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Title:Revealing ion transfer kinetics and charge dynamics at operating battery materials through scanning electrochemical microscopy
Author(s):Gossage, Zachary Tyson
Director of Research:Rodriguez-Lopez, Joaquin
Doctoral Committee Chair(s):Rodriguez-Lopez, Joaquin
Doctoral Committee Member(s):Moore, Jeffrey S; van der Veen, Renske M.; Kenis, Paul J. A.
Department / Program:Chemistry
Degree Granting Institution:University of Illinois at Urbana-Champaign
Subject(s):Energy storage
, lithium ion
scanning electrochemical microscopy
ion transfer
solid electrolyte interphase
Abstract:Interfacial charge transfer plays a critical role in battery technologies, where it governs the rate of reliable ion or electron movement to and from a battery electrode during charge/discharge. As such, issues with performance are often linked to trouble at the interface across many technologies. Developing higher-performance batteries with improved rates and cycling requires better comprehension of the electrode behavior and evolution during operation. Analytical chemistry is a pivotal field for developing the necessary tools and methods. Specifically, surface-sensitive tools that can access localized or single particle information will help breakdown complexities across the heterogeneous and particulate composition of electrodes applied in real batteries. Among emerging surface tools, scanning electrochemical microscopy (SECM) provides broad opportunity for understanding interphase formation and evolution, measuring single particles, and mapping electrode function. This work presents the development of multiple electroanalytical methods based on SECM to evaluate localized interfacial electrochemistry at various energy storage systems. Within size-exclusion redox flow batteries (RFBs), large, dispersible redox active polymers (RAPs) and colloids (RACs) accept millions of electrons while simultaneously exchanging an equal number of ions with the electrolyte. This charge transfer process occurs at the interface of a current collector involving material adsorption and a reliance on electron transfer kinetics for efficient charge/discharge. Avoiding complications with bulk measurements, I show that single particles can be adhered to a substrate and imaged using feedback at a 300 nm SECM probe. After making contact by slowly approaching the probe, RACs were reliably cycled using cyclic voltammetry and potentiostatic charge/discharge measurements. The results were further verified using Raman spectroscopy and COMSOL modeling. This work shows the power of SECM for understanding charge transfer at an individual particle and helps coordinate back to cycling behavior in bulk. As a perspective, I describe efforts and progress toward single RAC measurements using Raman-SECM. Within intercalation batteries, such as Li+, we find highly complex interphase structures at the electrode-electrolyte interface. These structures stabilize the electrodes and guide ion movement to and from the electrolyte thus playing an essential role in device performance. In spite of its significance, ion transfer at the interphase remains poorly understood with little guidance on manipulating its structure for improved performance. Building on previous work in the Rodríguez-López group with Hg probes, I developed localized, in situ methods for measuring ion flux at operating battery electrodes. Using a Hg disc-well (HgDW), I show the potentials at which graphite edge plane and graphene electrodes consume Li+ to form and stabilize their SEI. Further, the probe revealed transitions between SEI formation and (de)intercalation. I modeled the HgDW response with COMSOL to extract ion intercalation kinetics at each applied potential, thus providing quantification of the localized Li+ transfer rate. In a follow up study, I introduced a pulsed methodology to expand our technique for mapping ionic flux across a functioning electrode and coordinate the response to electron transfer at the same locations. The techniques for understanding charge transfer at Li+ batteries were further used to solve longstanding challenges in more traditional systems, such as Pb-acid batteries. Looking toward future applications, I present efforts to develop a robust HgDW probe based on a 300 nm Pt electrode for evaluating nanoscale battery materials and discuss applications of SECM toward understanding interphase formation in cathode materials. My projects have expanded on others’ efforts to push Hg probes and SECM forward as a powerful analytical platform for evaluating interface chemistry in battery systems. This work seeds opportunity for wide access to key information for improving current and next generation technologies.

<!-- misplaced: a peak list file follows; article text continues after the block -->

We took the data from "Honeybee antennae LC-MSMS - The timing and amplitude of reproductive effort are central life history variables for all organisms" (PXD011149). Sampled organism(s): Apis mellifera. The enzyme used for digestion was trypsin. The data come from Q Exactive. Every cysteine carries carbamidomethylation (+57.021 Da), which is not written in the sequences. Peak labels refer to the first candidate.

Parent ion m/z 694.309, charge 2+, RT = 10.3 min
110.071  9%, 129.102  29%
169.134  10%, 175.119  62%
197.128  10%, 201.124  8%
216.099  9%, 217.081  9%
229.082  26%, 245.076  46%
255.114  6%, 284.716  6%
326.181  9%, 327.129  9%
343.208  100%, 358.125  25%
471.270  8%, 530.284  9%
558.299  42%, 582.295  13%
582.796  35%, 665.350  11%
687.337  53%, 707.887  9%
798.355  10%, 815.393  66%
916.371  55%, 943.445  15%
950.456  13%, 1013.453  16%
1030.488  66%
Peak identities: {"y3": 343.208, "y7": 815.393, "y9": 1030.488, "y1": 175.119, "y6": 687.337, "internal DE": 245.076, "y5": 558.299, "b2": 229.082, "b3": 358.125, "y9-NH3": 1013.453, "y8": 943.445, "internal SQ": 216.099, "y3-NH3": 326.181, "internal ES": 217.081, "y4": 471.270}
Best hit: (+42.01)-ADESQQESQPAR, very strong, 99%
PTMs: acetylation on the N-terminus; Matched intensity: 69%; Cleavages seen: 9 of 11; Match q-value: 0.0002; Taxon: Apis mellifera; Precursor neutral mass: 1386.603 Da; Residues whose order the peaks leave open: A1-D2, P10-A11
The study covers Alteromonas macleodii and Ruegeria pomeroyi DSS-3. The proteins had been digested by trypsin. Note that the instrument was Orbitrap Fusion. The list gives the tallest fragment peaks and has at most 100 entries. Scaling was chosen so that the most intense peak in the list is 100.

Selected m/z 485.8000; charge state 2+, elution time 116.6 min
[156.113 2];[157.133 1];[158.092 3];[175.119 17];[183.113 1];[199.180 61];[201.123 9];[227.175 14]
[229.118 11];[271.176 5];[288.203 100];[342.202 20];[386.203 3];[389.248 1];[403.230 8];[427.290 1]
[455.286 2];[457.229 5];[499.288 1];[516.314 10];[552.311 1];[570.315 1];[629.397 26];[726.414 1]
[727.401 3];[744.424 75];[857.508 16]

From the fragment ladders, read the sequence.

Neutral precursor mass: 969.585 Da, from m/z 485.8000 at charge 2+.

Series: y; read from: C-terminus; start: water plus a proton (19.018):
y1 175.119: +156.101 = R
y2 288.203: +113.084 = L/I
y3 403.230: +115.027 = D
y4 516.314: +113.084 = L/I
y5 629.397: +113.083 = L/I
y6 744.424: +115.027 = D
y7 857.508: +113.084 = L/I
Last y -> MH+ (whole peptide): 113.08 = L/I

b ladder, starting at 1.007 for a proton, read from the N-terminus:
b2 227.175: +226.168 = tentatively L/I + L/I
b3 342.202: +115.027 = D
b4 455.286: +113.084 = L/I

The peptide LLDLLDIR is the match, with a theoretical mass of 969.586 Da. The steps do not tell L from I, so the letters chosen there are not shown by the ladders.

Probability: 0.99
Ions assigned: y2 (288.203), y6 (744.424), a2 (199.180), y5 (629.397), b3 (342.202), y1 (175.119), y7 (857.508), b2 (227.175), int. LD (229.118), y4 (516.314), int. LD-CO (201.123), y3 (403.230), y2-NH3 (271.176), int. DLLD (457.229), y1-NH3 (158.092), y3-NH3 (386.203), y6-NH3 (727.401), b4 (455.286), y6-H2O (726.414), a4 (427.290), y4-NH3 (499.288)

Issue Date:2020-07-14
Rights Information:Copyright 2020 Zachary Gossage
Date Available in IDEALS:2021-03-05
Date Deposited:2020-08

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